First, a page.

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Can biofeedback-based videogames help kids regulate anger and emotions?

Posted Oct 25 2012 9:39am

Video Game With Biofeedback Teaches Children to Curb Their Anger (Science Daily):

“Children with serious anger problems can be helped by a simple video game that hones their ability to regulate their emotions, finds a pilot study at Boston Children’s Hospital. Results were published online October 24 in the journal Adolescent Psychiatry …The fast-paced game involves shooting at enemy spaceships while avoiding shooting at friendly ones. As children play, a monitor on one finger tracks their heart rate and displays it on the computer screen. When heart rate goes above a certain level, players lose their ability to shoot at the enemy spaceships. To improve their game, they must learn to keep calm.”

Study: Augmenting Anger Control Therapy with a Videogame Requiring Emotional Control: A Pilot Study on an Inpatient Psychiatric Unit   (Adolescent Psychiatry)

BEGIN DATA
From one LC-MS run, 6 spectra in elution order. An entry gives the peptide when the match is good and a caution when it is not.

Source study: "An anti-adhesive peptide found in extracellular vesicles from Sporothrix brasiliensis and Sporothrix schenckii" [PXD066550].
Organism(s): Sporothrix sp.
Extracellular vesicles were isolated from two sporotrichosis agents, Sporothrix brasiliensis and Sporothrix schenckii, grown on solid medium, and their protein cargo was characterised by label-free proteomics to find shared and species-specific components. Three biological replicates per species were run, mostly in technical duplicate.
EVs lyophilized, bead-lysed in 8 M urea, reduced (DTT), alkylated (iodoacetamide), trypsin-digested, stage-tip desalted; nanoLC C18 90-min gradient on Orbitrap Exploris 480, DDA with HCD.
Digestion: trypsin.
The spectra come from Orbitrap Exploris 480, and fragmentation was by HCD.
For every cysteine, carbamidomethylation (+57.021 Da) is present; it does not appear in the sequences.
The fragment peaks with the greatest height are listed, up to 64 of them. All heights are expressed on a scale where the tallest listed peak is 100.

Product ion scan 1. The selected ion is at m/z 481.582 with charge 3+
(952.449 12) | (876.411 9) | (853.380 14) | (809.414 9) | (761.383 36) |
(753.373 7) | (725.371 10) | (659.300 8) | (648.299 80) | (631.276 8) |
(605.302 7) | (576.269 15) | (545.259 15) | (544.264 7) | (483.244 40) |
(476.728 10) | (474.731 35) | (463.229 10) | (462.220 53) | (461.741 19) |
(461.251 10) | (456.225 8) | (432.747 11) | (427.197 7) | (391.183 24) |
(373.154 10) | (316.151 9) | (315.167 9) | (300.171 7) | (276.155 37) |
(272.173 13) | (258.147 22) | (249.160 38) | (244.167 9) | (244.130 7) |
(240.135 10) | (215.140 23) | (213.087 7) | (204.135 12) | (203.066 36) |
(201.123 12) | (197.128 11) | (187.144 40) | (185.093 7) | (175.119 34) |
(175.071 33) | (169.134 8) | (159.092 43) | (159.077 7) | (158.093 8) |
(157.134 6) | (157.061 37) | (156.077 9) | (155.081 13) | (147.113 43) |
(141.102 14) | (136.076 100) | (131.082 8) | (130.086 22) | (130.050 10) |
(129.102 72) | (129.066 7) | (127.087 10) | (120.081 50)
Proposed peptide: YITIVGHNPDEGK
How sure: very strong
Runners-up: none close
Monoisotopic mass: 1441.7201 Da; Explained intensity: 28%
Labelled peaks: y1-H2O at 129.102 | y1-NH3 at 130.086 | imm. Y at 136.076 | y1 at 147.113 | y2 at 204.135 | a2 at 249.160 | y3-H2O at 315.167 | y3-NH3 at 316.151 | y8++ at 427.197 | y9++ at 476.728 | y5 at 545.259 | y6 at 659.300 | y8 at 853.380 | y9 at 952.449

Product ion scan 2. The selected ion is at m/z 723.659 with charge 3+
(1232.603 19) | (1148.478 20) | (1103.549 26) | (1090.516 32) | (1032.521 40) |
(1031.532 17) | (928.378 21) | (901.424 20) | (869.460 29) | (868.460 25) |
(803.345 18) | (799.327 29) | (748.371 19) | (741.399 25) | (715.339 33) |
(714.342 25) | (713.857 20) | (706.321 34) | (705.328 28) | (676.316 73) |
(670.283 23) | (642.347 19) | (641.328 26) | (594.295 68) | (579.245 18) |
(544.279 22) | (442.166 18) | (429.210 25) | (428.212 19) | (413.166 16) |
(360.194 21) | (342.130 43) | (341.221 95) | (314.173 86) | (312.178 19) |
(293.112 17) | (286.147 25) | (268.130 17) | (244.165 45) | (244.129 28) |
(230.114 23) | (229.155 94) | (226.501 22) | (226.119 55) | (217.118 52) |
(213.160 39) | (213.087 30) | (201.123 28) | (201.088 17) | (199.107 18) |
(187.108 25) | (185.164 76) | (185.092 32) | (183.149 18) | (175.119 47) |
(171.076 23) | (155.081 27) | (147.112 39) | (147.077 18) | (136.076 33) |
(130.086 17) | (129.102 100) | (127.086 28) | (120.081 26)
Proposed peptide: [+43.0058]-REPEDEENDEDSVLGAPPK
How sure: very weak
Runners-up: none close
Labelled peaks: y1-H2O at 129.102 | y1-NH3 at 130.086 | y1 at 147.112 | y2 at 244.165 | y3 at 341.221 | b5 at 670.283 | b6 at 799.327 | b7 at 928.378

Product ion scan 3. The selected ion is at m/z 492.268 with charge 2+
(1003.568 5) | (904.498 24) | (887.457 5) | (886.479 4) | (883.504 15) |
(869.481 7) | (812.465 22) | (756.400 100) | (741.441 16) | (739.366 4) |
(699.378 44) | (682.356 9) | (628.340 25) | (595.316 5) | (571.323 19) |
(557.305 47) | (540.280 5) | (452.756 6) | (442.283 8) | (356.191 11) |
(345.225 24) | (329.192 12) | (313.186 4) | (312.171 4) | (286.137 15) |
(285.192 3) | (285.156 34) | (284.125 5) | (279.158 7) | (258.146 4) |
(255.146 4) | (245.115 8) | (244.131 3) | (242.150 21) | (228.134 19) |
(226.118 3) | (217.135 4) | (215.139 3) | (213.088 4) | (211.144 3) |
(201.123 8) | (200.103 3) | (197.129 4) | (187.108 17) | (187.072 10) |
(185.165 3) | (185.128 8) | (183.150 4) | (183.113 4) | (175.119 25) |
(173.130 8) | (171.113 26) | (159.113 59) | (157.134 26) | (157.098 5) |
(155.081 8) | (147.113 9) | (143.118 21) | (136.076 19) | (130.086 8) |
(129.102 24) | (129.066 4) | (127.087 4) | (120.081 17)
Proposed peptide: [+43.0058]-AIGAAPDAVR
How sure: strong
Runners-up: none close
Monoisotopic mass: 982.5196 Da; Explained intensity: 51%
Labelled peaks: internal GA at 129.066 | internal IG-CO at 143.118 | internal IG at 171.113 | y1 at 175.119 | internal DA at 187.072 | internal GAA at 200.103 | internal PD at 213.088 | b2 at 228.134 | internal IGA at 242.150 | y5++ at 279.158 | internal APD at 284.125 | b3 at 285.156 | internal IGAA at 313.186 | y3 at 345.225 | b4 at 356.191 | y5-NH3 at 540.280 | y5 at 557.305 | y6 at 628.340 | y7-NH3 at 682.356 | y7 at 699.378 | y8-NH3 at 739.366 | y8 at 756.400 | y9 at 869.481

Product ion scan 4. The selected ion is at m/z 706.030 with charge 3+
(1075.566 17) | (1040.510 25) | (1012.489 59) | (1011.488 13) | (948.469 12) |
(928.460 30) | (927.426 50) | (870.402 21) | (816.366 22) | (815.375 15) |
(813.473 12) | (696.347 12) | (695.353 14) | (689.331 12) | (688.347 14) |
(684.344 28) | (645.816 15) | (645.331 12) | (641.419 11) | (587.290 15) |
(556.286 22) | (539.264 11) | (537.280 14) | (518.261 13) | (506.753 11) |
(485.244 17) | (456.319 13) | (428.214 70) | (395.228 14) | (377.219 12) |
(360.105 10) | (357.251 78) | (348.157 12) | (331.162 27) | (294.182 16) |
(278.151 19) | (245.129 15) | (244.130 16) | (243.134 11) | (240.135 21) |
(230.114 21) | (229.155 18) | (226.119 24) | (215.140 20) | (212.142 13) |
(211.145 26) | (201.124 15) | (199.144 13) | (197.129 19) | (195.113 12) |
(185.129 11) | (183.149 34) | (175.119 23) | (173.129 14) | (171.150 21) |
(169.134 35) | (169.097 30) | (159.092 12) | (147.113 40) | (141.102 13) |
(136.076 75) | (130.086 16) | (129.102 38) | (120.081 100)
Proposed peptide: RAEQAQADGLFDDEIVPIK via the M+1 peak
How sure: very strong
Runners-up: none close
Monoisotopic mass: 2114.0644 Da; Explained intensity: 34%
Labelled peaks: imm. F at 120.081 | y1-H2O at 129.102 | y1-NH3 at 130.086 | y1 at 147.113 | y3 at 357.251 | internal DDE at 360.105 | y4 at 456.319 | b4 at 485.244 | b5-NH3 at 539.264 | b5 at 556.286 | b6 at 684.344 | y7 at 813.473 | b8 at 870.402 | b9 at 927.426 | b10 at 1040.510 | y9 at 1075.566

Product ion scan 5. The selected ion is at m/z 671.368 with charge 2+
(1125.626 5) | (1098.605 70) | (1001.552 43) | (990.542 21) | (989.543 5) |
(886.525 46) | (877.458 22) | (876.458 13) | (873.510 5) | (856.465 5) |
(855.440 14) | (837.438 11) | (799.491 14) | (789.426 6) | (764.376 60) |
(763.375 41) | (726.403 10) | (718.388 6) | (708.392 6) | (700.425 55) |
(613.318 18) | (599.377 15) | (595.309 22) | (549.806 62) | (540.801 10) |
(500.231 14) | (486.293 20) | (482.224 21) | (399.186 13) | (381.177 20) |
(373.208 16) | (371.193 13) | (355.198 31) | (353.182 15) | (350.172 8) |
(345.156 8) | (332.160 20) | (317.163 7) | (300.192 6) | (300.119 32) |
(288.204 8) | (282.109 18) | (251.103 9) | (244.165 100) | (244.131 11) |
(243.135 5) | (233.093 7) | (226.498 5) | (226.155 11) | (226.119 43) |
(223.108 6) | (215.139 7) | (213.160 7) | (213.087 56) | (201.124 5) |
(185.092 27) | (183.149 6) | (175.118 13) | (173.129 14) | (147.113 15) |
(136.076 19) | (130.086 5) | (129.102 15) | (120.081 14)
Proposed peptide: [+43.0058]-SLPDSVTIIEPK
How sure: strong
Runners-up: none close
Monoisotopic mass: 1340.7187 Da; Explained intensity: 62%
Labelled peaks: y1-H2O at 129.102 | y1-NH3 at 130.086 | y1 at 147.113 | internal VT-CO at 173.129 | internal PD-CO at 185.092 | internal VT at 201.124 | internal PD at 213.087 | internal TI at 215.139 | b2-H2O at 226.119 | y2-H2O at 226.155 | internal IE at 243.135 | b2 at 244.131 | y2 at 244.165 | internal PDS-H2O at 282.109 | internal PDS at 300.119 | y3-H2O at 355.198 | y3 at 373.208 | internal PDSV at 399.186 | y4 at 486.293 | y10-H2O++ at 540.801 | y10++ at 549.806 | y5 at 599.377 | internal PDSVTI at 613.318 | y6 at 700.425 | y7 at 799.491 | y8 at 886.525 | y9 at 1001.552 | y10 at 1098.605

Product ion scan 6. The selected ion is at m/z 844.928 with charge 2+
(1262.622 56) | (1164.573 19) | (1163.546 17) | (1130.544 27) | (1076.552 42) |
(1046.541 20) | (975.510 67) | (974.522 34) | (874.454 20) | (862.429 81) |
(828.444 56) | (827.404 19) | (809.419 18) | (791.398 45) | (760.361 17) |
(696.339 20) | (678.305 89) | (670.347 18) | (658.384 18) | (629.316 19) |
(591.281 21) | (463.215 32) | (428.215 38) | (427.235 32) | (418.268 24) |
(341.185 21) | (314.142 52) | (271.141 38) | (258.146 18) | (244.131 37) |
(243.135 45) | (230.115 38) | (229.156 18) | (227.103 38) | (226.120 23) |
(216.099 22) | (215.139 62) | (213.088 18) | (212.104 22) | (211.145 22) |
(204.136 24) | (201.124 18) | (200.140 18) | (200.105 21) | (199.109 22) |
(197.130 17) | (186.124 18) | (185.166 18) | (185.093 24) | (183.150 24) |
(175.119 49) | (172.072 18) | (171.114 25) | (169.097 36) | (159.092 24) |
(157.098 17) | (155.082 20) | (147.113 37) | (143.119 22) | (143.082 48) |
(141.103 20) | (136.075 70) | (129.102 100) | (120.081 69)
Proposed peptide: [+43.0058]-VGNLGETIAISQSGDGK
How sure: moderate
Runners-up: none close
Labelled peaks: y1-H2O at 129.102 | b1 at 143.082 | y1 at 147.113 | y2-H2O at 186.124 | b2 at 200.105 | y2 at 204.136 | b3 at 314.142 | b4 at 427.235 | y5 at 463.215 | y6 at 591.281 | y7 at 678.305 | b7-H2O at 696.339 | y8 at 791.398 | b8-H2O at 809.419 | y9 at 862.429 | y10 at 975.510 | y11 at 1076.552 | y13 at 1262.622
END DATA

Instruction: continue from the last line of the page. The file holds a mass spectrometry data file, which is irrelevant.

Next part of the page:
• Abstract: Emotional dysregulation in childhood, which has been linked to significant social problems in older adolescence, is one of the most common reasons for pediatric mental health treatment and psychiatric hospitalizations. Behavioral approaches to treatment for these disorders are limited, however, resulting in increasing use of restraints and psychotropic drugs. A pilot study was implemented on an inpatient psychiatric unit to evaluate feasibility and provide proof of concept for a novel behavioral intervention comprised of anger control therapy (ACT), a cognitive-behavioral therapy intervention, augmented by RAGE-Control, a videogame that trains players to regulate physiological arousal in a challenging but controlled situation. Patients (N=18, 9–17 years old) with high levels of anger documented by the State Trait Anger Expression Inventory-Child and Adolescent (STAXI-CA) were enrolled in a 5-session intervention (Experimental group). Changes in STAXI-CA State-Anger and Trait-Anger scores from baseline to Day 5 were compared to those of a demographically comparable treatment as usual (TAU) historic control group (N=19). The Experimental group showed large reductions in STAXI-CA scores, compared to the TAU group. Compliance and satisfaction were high. These findings support the feasibility of the ACT with RAGE-Control intervention. Randomized controlled trials augmenting ACT with the RAGE-Control game are needed to establish efficacy.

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